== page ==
Think back to a time when your life and the future were in your hands. The attitude you had was key to success. That attitude is the turnaround mindset. The turnaround mindset need not only come about when something is at stake. It can be employed whenever there is great potential.
When a true turnaround mindset is introduced, hope builds. For example, when a leader casts a vision of great improvement, everyone feels hopeful as they want to improve their situation. This is contingent on the leader accurately discussing the environment’s problems, constraints and pains. If that leader does this, then the team is more apt to feel a sense of hope, and it gives the leader credit for speaking to the team’s experience and taking its needs into account. The team respects the leader for thinking boldly and positively, and then, the team has hope that this leader can help the group move toward this new set of possibilities.
Leaders with a turnaround mindset inspire hope. By buying into the vision and the leader, the team has a heightened sense of hope. A key to all of this, though, is one of the legs of every strategy: a clear vision of an improved situation. Yes, in many cases, hope is a part of strategy.
With a turnaround mindset, everything is up for improvement and innovation. No improvements or innovations should be off the table. Too often, improvement efforts in organizations focus on just a few key areas. For example, “We are going to build our product quality and sales to new clients!” But they may not mention factors such as compensation, joy in the workplace and safety.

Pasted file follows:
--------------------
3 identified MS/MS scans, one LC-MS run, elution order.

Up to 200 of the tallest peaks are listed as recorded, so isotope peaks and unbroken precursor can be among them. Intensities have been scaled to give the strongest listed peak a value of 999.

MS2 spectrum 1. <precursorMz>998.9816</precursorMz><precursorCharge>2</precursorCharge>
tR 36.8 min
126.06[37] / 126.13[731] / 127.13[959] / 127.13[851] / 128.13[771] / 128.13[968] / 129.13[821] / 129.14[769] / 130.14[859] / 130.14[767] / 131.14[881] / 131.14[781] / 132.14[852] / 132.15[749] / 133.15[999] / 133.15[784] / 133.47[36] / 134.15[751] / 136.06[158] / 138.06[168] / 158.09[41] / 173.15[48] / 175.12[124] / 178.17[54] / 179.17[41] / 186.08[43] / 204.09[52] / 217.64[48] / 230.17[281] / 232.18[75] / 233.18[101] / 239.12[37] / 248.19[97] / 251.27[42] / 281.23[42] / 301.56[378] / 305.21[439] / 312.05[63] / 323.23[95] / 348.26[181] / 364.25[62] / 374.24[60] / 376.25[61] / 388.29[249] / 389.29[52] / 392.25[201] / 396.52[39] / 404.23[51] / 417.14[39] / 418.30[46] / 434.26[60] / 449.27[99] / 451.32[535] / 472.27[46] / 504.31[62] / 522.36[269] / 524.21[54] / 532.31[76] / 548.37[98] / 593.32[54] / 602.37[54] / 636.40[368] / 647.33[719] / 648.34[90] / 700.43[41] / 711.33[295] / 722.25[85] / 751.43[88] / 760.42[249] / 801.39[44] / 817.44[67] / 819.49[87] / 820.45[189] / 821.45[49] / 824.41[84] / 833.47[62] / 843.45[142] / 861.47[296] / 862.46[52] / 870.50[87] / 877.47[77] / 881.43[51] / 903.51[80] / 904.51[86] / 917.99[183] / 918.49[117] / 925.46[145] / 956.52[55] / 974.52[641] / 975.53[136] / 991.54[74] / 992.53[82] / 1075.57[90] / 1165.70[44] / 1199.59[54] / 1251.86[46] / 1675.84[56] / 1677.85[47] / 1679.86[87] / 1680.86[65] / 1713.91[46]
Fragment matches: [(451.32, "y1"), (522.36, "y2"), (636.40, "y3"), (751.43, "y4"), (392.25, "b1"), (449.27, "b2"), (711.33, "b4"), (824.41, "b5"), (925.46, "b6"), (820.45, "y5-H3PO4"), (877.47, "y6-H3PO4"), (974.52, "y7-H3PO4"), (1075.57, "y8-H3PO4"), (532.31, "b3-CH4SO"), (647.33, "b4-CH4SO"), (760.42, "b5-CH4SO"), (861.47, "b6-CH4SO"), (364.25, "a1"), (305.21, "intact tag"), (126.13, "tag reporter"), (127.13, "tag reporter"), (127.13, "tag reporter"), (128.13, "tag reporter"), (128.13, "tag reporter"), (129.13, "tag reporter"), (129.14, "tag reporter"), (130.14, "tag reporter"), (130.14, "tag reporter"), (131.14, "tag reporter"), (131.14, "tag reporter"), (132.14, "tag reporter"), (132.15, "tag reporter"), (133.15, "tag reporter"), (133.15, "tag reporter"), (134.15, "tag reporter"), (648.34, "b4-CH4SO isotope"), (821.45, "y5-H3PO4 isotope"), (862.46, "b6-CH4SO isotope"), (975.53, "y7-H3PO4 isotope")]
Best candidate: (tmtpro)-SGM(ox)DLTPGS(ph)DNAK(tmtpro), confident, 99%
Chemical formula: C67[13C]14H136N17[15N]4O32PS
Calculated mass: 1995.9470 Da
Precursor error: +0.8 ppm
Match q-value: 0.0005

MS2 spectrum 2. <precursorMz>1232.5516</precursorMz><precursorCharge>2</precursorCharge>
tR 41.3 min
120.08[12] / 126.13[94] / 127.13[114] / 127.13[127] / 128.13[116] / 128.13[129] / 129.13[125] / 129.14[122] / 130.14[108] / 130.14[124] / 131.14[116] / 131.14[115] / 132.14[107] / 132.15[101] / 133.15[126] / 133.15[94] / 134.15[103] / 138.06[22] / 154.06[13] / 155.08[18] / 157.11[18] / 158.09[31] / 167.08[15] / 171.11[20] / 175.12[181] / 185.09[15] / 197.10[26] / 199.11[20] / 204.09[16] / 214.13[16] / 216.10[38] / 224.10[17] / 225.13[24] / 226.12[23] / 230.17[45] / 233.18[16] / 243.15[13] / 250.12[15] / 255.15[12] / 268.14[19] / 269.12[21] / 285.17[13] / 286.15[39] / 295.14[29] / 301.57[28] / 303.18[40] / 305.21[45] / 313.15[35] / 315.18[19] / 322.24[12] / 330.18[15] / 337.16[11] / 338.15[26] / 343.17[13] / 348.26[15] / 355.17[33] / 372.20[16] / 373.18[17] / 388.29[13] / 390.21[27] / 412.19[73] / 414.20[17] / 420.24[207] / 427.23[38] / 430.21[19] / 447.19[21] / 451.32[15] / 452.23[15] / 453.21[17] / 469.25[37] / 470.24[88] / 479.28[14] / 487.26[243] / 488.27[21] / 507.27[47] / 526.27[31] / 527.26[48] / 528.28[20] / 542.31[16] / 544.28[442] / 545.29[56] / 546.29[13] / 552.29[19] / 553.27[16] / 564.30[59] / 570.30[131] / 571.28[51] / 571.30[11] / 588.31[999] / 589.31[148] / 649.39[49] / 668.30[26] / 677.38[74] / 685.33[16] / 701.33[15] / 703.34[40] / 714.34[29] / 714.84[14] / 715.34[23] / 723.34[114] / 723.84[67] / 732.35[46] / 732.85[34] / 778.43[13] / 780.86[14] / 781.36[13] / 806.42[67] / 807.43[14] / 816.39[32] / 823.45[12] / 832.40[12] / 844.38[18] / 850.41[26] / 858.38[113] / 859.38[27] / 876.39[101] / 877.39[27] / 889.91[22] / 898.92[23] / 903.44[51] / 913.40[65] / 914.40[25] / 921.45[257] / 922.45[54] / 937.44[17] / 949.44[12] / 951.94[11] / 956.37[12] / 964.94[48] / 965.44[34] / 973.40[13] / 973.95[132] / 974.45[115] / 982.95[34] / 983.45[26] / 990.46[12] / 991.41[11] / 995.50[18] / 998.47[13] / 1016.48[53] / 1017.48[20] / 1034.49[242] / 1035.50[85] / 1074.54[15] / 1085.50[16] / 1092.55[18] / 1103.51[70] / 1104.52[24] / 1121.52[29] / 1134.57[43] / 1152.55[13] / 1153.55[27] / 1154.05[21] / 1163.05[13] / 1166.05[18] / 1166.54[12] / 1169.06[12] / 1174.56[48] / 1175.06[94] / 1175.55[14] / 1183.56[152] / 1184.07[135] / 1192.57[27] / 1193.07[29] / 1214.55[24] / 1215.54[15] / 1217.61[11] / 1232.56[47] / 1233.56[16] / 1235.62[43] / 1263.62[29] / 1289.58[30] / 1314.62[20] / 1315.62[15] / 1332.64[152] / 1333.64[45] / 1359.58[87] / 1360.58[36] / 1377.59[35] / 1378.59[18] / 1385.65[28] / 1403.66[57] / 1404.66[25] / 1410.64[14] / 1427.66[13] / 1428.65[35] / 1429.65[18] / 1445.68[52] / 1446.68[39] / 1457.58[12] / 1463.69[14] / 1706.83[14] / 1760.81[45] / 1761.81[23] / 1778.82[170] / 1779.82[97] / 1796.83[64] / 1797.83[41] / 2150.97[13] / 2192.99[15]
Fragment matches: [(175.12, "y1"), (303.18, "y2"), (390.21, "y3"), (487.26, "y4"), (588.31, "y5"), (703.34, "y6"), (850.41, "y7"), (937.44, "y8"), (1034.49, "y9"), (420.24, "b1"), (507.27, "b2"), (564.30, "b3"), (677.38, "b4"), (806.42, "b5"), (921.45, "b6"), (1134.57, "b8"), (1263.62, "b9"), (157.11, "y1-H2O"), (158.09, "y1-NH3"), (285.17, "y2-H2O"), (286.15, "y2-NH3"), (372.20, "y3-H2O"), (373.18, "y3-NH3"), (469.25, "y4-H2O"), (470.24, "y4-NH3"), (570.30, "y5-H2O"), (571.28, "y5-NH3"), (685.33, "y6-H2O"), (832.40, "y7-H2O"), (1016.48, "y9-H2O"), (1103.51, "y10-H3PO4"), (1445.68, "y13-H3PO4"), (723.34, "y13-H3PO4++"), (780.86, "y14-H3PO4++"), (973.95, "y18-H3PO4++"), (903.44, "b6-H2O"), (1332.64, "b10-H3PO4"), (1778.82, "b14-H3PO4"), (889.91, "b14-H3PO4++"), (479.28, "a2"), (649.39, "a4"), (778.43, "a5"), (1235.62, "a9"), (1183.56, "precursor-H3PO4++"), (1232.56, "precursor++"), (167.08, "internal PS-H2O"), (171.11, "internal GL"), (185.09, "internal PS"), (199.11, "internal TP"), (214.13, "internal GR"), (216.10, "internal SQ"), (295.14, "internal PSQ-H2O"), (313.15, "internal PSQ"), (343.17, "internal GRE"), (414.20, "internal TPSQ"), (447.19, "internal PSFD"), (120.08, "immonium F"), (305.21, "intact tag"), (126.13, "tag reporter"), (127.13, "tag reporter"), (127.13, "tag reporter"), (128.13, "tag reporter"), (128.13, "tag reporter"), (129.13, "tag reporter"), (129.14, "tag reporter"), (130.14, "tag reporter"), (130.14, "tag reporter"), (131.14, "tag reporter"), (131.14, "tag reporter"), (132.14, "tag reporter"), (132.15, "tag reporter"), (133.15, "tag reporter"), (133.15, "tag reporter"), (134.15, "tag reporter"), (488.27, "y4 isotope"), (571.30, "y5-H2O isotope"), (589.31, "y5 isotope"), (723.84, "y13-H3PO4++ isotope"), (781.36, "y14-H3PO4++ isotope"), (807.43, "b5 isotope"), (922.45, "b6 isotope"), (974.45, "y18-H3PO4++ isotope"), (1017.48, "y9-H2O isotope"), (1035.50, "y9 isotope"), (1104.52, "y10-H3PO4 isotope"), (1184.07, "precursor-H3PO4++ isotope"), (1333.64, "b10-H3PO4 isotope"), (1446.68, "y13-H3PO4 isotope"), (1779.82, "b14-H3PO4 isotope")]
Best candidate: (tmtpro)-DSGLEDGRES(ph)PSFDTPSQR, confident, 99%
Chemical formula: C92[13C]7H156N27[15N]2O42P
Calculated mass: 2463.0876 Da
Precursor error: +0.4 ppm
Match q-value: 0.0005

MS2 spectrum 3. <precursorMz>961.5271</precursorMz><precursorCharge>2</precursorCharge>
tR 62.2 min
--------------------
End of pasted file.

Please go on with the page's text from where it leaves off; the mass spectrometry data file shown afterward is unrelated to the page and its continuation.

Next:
How could you apply this to your business? A turnaround mindset puts the status quo on trial. If there is enough pain and dissatisfaction in a workplace, then the strategist who casts a compelling vision and turnaround mindset will break the icy hold of the status quo. This means that those who held power will begin to lose it, and their influence will wane.
As an example, say a CFO of a company once killed off innovative investments and efforts to bring a workplace up to date. His or her previous grip on power can be broken by the new leader’s turna-round mindset, which is supported by the trust that employees put into the new vision and direction.
Challenge the status quo. It’s well worth researching what Thomas Jefferson really meant, but he did say, “a little rebellion now and then is a good thing.” Our founding fathers were exemplars of the turn-around mindset and rebels who used it to shatter the status quo.
The challenge for you as a leader is this—where can you employ the turnaround mindset to transform yourself, your family or your company?